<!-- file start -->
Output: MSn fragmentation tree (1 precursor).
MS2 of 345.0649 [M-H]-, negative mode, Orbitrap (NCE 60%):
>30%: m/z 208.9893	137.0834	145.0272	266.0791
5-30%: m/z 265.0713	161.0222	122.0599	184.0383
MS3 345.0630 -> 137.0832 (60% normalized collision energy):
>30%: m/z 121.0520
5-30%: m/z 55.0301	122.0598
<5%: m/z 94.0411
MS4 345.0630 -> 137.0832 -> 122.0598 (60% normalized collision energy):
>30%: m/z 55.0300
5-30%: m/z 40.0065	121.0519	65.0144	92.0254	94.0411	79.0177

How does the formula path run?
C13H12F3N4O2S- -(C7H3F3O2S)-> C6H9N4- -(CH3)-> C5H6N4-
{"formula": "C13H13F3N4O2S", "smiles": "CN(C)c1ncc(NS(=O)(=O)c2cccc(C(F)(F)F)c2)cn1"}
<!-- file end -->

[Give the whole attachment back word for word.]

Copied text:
Output: MSn fragmentation tree (1 precursor).
MS2 of 345.0649 [M-H]-, negative mode, Orbitrap (NCE 60%):
>30%: m/z 208.9893	137.0834	145.0272	266.0791
5-30%: m/z 265.0713	161.0222	122.0599	184.0383
MS3 345.0630 -> 137.0832 (60% normalized collision energy):
>30%: m/z 121.0520
5-30%: m/z 55.0301	122.0598
<5%: m/z 94.0411
MS4 345.0630 -> 137.0832 -> 122.0598 (60% normalized collision energy):
>30%: m/z 55.0300
5-30%: m/z 40.0065	121.0519	65.0144	92.0254	94.0411	79.0177

How does the formula path run?
C13H12F3N4O2S- -(C7H3F3O2S)-> C6H9N4- -(CH3)-> C5H6N4-
{"formula": "C13H13F3N4O2S", "smiles": "CN(C)c1ncc(NS(=O)(=O)c2cccc(C(F)(F)F)c2)cn1"}